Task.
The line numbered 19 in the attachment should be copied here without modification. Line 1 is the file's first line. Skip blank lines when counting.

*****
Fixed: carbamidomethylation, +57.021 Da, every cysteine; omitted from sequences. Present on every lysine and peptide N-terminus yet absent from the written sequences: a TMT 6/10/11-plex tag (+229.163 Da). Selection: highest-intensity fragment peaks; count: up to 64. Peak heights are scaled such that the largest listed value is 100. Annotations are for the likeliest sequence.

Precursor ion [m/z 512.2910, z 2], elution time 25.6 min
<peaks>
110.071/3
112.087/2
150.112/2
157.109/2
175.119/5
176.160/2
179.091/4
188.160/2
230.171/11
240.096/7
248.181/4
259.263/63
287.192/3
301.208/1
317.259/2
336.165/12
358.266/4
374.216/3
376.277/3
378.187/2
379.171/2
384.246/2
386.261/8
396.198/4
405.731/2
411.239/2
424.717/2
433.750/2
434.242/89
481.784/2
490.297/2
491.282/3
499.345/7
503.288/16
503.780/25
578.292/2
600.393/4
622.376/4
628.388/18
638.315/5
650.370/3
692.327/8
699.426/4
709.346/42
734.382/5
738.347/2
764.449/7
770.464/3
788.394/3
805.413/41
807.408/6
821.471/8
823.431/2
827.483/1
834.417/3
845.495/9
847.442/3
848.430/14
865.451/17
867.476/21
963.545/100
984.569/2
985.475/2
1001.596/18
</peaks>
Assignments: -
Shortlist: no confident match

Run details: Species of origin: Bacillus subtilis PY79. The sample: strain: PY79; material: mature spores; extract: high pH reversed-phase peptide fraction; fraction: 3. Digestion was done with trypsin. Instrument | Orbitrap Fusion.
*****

336.165/12